An Unmanned Aerial System (UAS) for concurrent measurements of solar-induced chlorophyll fluorescence and hyperspectral reflectance toward improving crop monitoring

Christine Y. Chang, Ruiqing Zhou, Oz Kira, Samhita Marri, Joseph Skovira, Lianhong Gu, Ying Sun

Research output: Contribution to journalArticlepeer-review

37 Scopus citations

Abstract

Unmanned aerial system (UAS)-based remote sensing can provide high spatial- and temporal-resolution crop monitoring for precision management. Existing crop monitoring UAS primarily use conventional techniques such as multi-spectral broadband vegetation indices (VIs) to track canopy structure/biomass. Recently developed lightweight hyperspectral sensors can track crop physiology and performance via complementary signals such as solar-induced chlorophyll fluorescence (SIF) and photochemical reflectance index (PRI) that can be derived from hyperspectral reflectance. However, few existing UAS can acquire high-quality SIF and hyperspectral reflectance. We designed a novel UAS that simultaneously captures far-red SIF and hyperspectral reflectance, using a single bifurcated fiber and motorized arm to measure downwelling and upwelling irradiance. The UAS was tested over (1) a heterogeneous corn field with spatially varying crop yield potential and (2) a set of soybean and corn plots under differing nutrient treatments. Our UAS can maintain stability under low-to-moderate winds (2–3 m/s) with <0.4 m geolocation accuracy, <0.1 m altitude drift, and <1.5° error of the fiber optic from nadir position during scanning. Weekly seasonal campaigns reveal that SIF outperforms conventional VIs such as the normalized difference vegetation index (NDVI) for distinguishing plots with different crop yield potential, especially after canopy closure when NDVI tends to saturate. The UAS can capture the diurnal dynamics of SIF and PRI for both corn and soybean. At the seasonal scale, SIF acquired from the UAS correlates well with that from a fixed SIF tower system (R2 = 0.81), which measured the same target albeit with different footprints, demonstrating the capability of UAS in characterizing the seasonal progression of crop activity. In conclusion, our newly developed UAS provides high-quality SIF and hyperspectral reflectance, facilitating mechanistic understanding of the physiological control on photosynthesis dynamics. Our findings also imply that this UAS could enable extension of fixed tower-based systems to monitor multiple targets from diurnal to seasonal scales and improve monitoring of heterogeneous fields.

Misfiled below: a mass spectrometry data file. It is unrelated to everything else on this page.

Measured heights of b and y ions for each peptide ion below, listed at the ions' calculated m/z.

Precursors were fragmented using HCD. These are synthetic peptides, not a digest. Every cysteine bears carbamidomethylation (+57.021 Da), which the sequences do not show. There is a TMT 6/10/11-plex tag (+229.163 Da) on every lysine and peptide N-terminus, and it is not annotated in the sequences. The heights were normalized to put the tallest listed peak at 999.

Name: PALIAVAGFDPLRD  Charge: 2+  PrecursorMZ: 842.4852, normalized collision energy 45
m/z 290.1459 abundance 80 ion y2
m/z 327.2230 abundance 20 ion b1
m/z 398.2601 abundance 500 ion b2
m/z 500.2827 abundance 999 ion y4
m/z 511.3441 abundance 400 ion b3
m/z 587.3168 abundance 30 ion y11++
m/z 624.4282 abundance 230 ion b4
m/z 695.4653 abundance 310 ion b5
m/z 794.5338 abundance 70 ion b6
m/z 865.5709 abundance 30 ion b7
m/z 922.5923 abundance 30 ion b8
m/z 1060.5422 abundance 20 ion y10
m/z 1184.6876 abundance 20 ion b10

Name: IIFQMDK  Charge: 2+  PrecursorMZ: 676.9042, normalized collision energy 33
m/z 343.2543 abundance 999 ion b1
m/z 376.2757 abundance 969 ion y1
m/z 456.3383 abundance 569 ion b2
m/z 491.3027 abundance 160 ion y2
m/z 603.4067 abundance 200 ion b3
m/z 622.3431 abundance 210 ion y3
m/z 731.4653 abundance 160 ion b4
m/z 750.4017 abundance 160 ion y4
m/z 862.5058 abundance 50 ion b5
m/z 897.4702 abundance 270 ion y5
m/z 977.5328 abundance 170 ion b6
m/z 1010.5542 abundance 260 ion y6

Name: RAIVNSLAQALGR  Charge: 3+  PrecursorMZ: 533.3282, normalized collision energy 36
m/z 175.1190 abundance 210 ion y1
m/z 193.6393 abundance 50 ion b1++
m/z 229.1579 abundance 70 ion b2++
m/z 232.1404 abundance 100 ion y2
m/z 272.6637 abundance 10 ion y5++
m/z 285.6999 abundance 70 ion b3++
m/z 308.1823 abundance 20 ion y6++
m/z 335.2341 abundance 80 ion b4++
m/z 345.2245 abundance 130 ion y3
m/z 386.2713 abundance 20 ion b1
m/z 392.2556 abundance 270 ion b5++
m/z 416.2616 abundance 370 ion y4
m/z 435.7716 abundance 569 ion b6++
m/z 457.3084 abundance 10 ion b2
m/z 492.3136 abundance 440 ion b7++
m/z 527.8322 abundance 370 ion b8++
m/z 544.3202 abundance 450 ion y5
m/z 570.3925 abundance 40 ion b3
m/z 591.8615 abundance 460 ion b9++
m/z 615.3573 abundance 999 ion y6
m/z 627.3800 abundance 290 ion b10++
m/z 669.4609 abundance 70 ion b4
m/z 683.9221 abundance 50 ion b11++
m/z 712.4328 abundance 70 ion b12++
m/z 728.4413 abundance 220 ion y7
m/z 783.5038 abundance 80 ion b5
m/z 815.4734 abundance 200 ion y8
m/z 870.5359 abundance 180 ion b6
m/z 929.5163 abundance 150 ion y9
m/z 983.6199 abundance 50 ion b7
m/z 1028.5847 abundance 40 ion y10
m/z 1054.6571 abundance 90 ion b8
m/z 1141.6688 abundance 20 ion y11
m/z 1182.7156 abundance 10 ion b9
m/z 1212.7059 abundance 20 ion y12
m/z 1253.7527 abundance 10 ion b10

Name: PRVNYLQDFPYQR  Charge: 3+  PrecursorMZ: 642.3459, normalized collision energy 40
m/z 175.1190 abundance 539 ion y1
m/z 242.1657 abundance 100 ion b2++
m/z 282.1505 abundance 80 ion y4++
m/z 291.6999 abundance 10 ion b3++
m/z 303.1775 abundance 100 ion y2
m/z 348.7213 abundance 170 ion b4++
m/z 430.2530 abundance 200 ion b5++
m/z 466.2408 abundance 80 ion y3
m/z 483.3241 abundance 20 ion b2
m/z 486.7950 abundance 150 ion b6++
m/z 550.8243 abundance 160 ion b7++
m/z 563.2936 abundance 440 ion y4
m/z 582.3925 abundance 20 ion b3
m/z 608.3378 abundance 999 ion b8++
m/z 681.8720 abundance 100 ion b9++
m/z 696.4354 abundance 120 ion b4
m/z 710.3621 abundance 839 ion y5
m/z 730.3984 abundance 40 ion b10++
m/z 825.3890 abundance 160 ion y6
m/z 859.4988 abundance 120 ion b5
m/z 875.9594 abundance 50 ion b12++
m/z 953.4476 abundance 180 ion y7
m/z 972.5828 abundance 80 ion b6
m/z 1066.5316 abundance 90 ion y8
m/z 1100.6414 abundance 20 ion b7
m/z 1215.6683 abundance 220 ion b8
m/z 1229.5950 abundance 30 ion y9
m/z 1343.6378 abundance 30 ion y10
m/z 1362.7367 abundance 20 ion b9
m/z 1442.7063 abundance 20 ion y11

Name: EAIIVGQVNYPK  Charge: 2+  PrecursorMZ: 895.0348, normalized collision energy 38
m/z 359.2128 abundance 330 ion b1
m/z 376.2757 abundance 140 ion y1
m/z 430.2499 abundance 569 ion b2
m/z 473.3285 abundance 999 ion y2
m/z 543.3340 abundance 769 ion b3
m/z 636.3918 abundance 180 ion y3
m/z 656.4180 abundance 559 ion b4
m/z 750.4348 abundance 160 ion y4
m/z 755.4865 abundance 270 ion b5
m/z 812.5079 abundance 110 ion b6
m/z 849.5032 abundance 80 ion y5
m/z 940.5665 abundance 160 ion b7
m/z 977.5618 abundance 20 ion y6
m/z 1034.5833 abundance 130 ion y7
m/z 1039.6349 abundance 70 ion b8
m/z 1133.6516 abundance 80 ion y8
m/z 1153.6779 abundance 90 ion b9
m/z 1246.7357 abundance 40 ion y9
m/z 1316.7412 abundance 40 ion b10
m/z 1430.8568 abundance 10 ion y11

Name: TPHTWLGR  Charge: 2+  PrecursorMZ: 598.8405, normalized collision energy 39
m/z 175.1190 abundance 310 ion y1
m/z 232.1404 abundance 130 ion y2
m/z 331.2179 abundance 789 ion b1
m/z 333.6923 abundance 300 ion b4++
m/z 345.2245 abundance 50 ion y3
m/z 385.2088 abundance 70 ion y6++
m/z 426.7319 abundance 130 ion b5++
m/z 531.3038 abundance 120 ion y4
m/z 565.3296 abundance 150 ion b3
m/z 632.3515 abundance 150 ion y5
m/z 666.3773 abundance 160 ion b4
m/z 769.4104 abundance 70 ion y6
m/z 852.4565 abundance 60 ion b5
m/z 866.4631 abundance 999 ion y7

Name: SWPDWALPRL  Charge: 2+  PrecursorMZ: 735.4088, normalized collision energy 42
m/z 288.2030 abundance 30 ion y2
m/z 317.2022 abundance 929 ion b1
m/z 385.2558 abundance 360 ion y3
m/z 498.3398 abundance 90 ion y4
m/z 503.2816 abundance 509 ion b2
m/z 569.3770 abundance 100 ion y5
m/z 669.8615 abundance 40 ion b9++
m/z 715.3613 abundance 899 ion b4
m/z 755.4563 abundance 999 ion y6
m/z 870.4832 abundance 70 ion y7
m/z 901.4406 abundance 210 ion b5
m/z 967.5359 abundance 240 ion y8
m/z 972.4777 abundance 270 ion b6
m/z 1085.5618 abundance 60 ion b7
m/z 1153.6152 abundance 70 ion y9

Original languageEnglish GB
Article number108145
JournalAgricultural and Forest Meteorology
Volume294
DOIs
StatePublished - 15 Nov 2020
Externally publishedYes

Keywords

  • Crop monitoring
  • Hyperspectral reflectance
  • Remote sensing
  • Solar-induced chlorophyll fluorescence (SIF)
  • Unmanned aerial systems (UAS)

ASJC Scopus subject areas

  • Global and Planetary Change
  • Forestry
  • Agronomy and Crop Science
  • Atmospheric Science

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